Author Topic: Green Chile Sauce  (Read 2876 times)

Offline geepersag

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Green Chile Sauce
« on: February 17, 2010, 06:13:54 PM »
I am new to the board and have a "burning" question.  Where in the ATL can I get honest to goodness green chile.  Not chile verde made with tomatillo, but CO, NM, or CA green chile's cooked down in a sauce that smothers everything like good gravy!!!  In the SW, green or red chile (CO chili) is a staple, and I have yet to find a good in the area.

Loundry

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Re: Green Chile Sauce
« Reply #1 on: February 19, 2010, 08:41:48 AM »
I am new to the board and have a "burning" question.  Where in the ATL can I get honest to goodness green chile.  Not chile verde made with tomatillo, but CO, NM, or CA green chile's cooked down in a sauce that smothers everything like good gravy!!!  In the SW, green or red chile (CO chili) is a staple, and I have yet to find a good in the area.

If I recall correctly, 90% of hatch chile are eaten within the state of New Mexico.  We have Steve's mom send us items from New Mexico (hand-foraged wild oregano, hand-foraged pine nuts, homemade beef jerky, red chile, posole), but green chiles are tougher to ship.  She could send canned green chiles from New Mexico, but it's just not the same.

That said, anaheims and poblanos are readily available in Georgia and are delicious.  Probably not what you're looking for, but we make do with what we have.

Offline KoPP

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Re: Green Chile Sauce
« Reply #2 on: February 19, 2010, 09:13:18 AM »
Hatch is only from NM (but it's the same thing as Vidalia onions - some try to call their chilies 'Hatch').

You can sometimes find them at Whole Foods during the season (at ridiculous prices), or get them sent frozen (at ridiculous prices), or as you said, use anaheims/poblanos.

If you're looking for restaurants, try Agave - they do several dishes with Hatch chilies (the stew is excellent).
« Last Edit: February 19, 2010, 10:39:46 AM by KoPP »

Offline el_ted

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Re: Green Chile Sauce
« Reply #3 on: March 19, 2010, 01:37:01 PM »
Taqueria del Sol does chiles rellenos with them when they're in season.

Offline Lorenzo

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Re: Green Chile Sauce
« Reply #4 on: August 26, 2010, 11:09:57 AM »
I noticed this item on the CL Omnivore blog about Hatch chiles and Taqueria del Sol, and a search led me to this thread.  So, are Hatch chiles actually different from or better than, say, Anaheims, or not?  I know nothing about the Hatch chile, and a quick Google of the term doesn't reveal a whole lot of factual info or insightful discussion--mostly just advertising, praise, recipes, etc.  Is the Hatch a distinct species or breed, botanically speaking?  I couldn't even determine that much.

Offline Mike GadgetGeek Stock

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Re: Green Chile Sauce
« Reply #5 on: August 26, 2010, 11:30:16 AM »
I noticed this item on the CL Omnivore blog about Hatch chiles and Taqueria del Sol, and a search led me to this thread.  So, are Hatch chiles actually different from or better than, say, Anaheims, or not?  I know nothing about the Hatch chile, and a quick Google of the term doesn't reveal a whole lot of factual info or insightful discussion--mostly just advertising, praise, recipes, etc.  Is the Hatch a distinct species or breed, botanically speaking?  I couldn't even determine that much.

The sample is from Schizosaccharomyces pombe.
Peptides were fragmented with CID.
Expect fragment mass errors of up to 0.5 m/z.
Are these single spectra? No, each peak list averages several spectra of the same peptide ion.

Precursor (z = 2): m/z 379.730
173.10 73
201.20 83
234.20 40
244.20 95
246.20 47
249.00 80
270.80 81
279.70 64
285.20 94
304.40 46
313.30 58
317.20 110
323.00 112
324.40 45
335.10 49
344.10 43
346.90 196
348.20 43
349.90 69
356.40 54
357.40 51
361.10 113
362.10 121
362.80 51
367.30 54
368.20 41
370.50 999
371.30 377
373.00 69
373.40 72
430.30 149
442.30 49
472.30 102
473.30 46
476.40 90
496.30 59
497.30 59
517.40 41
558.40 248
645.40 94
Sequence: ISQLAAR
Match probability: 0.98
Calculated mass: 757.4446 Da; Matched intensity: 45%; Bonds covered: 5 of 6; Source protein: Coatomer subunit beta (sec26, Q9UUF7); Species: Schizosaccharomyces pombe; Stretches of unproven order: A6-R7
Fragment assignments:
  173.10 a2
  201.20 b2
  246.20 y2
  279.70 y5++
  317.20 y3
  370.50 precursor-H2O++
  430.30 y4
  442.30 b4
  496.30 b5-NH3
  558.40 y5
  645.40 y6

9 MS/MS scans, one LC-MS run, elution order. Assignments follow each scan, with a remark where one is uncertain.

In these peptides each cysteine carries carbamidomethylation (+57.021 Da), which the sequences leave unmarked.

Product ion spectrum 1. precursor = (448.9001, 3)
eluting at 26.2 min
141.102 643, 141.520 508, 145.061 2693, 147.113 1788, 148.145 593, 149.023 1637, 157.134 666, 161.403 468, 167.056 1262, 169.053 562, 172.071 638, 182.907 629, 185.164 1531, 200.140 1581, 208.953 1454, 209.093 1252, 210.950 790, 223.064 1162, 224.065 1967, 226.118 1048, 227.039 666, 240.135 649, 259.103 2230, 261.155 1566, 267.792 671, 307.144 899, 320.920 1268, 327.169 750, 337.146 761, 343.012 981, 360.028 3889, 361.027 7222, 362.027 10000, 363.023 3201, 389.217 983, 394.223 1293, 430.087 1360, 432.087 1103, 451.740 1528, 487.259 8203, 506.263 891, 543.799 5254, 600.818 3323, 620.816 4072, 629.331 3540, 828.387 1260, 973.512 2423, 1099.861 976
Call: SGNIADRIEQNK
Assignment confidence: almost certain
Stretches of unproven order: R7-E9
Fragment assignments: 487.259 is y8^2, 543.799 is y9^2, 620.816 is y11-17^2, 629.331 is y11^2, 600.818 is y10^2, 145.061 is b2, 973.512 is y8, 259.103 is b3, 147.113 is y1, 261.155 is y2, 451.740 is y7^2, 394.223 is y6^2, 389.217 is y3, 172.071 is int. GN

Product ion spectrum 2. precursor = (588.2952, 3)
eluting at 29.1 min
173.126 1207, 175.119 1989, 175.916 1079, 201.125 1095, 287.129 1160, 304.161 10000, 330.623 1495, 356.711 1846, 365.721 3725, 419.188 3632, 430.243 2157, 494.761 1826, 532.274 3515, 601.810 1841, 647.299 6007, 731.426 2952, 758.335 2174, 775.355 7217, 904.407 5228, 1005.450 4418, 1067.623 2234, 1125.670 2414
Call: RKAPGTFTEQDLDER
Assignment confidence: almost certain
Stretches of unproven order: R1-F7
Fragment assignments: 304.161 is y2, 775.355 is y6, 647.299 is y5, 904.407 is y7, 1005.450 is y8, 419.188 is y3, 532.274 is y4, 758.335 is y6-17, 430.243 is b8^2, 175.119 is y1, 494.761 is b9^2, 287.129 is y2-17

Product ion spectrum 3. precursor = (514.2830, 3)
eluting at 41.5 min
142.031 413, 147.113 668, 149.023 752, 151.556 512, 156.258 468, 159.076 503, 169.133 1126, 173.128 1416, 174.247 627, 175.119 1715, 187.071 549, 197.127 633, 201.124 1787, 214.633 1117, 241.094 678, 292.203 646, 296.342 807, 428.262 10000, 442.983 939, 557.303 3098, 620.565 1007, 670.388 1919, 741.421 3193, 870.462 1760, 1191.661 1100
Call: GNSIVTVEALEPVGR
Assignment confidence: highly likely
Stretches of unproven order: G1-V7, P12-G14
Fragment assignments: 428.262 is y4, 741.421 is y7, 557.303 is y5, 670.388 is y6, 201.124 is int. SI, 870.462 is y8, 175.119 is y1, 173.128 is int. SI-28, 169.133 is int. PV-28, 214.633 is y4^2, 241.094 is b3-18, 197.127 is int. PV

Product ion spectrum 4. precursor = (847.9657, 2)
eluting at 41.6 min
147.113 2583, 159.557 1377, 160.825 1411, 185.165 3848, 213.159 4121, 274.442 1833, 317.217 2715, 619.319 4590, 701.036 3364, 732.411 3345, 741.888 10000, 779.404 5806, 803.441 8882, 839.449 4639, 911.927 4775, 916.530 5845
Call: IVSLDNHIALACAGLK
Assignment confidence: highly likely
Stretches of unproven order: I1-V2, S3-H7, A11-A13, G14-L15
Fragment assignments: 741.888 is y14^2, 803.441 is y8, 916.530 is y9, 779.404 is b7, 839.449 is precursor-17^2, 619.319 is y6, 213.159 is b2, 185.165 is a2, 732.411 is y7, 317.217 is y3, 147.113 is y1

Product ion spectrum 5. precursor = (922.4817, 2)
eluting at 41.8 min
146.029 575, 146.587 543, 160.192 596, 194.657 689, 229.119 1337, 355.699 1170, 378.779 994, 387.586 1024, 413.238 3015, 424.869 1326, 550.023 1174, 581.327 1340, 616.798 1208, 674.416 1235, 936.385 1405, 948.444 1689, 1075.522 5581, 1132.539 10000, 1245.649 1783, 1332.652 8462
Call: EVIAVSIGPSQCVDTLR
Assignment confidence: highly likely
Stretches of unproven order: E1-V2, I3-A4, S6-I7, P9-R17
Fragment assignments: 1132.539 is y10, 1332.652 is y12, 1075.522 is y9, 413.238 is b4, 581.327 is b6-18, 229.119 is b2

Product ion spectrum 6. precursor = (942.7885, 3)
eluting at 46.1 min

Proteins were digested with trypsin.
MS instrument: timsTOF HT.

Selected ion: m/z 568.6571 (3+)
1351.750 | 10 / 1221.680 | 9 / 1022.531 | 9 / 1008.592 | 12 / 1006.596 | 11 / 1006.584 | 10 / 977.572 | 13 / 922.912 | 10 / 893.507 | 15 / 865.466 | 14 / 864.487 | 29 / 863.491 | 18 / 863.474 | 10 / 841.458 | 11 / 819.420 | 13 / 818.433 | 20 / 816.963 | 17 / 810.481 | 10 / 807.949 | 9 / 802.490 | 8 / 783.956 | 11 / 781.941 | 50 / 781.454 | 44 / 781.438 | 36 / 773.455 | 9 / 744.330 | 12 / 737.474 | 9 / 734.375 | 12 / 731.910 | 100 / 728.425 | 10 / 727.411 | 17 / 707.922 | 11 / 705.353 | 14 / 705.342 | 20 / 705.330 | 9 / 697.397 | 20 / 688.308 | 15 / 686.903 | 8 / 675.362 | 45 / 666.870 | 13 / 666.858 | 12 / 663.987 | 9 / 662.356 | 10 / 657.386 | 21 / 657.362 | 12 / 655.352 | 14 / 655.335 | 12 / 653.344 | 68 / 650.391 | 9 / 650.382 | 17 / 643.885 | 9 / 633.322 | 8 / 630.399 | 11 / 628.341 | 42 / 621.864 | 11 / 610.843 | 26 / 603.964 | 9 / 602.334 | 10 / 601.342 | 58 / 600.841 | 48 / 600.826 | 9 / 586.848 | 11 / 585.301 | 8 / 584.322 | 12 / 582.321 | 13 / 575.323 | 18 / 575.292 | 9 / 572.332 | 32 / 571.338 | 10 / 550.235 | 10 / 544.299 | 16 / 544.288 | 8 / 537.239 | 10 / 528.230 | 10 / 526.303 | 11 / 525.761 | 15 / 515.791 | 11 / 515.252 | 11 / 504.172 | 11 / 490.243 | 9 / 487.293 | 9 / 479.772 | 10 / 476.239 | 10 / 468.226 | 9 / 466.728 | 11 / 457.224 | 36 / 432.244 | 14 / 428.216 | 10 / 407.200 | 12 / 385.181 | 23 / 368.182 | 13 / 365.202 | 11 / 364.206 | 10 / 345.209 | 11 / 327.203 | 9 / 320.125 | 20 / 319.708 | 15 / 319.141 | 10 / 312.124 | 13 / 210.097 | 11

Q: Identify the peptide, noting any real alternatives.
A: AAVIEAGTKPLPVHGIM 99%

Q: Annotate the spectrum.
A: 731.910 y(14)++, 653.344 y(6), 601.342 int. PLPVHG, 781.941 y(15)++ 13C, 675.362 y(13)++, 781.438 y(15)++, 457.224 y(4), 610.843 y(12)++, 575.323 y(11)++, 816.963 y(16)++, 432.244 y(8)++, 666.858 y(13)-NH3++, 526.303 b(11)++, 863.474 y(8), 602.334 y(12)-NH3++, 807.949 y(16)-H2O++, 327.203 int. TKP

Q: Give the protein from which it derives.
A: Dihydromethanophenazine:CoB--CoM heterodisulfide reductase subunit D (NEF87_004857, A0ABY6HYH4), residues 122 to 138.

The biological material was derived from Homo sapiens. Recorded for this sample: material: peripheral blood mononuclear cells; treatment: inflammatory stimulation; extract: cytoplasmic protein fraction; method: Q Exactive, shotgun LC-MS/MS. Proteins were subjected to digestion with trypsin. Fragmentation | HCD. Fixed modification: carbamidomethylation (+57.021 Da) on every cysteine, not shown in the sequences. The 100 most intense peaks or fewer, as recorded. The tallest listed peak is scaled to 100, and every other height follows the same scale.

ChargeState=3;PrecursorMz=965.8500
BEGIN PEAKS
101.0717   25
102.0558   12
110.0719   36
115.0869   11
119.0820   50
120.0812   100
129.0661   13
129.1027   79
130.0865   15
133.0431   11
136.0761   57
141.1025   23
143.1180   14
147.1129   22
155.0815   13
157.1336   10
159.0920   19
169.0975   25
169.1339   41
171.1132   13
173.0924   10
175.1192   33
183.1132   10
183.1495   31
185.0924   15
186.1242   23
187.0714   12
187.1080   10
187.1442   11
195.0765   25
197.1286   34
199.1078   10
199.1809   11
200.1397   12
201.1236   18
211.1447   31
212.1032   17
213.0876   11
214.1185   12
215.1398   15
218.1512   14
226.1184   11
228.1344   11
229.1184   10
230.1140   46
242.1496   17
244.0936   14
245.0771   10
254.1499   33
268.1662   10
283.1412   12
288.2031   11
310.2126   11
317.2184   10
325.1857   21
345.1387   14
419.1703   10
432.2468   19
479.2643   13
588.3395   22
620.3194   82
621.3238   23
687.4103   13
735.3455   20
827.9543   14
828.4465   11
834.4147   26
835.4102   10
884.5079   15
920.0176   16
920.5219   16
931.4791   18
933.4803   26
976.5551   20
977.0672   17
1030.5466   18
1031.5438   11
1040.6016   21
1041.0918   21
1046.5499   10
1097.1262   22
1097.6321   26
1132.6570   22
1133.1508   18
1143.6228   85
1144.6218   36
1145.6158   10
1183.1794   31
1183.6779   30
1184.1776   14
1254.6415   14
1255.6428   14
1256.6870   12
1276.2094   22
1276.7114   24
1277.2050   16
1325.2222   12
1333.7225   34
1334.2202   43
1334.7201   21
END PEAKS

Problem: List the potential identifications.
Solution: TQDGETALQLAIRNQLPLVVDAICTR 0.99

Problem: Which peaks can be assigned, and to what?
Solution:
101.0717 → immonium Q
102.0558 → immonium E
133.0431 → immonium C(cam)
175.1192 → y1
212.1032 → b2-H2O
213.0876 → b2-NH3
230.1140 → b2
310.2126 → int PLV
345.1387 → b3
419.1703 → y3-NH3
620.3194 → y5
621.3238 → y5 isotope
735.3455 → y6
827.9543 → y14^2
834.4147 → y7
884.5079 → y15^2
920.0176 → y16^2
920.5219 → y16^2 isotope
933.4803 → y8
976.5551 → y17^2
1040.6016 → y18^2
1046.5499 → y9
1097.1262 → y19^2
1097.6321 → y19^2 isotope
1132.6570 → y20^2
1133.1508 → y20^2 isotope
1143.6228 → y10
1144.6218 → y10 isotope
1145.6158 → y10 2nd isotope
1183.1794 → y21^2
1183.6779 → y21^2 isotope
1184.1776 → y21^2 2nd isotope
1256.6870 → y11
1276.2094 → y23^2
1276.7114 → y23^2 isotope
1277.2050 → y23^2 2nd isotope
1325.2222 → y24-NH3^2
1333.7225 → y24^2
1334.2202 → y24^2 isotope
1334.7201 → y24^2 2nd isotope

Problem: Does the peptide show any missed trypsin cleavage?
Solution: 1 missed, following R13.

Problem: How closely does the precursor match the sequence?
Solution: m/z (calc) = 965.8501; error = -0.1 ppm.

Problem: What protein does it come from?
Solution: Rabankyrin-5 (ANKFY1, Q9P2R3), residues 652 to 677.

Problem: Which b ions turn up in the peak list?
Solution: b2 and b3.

I guess they are as different as Walla Walla onions and our revered Vidalia's ?

Different microclimate, different soil, Terroir (if we were speaking of wine)..

I love 'em, I have only tasted and used them a couple of times but really do like the intense but not hot chile flavor that comes out of the chiles from that region..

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Offline KoPP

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Re: Green Chile Sauce
« Reply #6 on: August 26, 2010, 11:43:15 AM »
I think Hatch chiles are hotter and more flavorful than Anaheims. The farmers are developing different varieties of Hatch chiles, and some of the websites state that a good connoisseur can tell from which farm the chile comes from. Who knows, but I does love 'em.

Offline Lorenzo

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Re: Green Chile Sauce
« Reply #7 on: August 26, 2010, 12:06:20 PM »
Really?  Maybe if eaten whole (like in a relleno), but once cooked down into sauce, can you really tell a difference?

I'm tempted to investigate.


As for Vidalias versus other sweet onions, I've always been afraid to ask this question.  The terroir of Vidalia, GA?  Okay.

Offline Jmolinari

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Re: Green Chile Sauce
« Reply #8 on: August 26, 2010, 12:08:08 PM »
Really?  Maybe if eaten whole (like in a relleno), but once cooked down into sauce, can you really tell a difference?

I'm tempted to investigate.


As for Vidalias versus other sweet onions, I've always been afraid to ask this question.  The terroir of Vidalia, GA?  Okay.

vidalia has low sulfur content in the soils -> less sufur in the onions -> sweeter. 
that's what i've read

Loundry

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Re: Green Chile Sauce
« Reply #9 on: September 03, 2010, 09:40:06 PM »
vidalia has low sulfur content in the soils -> less sufur in the onions -> sweeter. 
that's what i've read

It's correct(ish).  And they will sue you if you infringe on their "terroir".  If it's good enough for wine...

 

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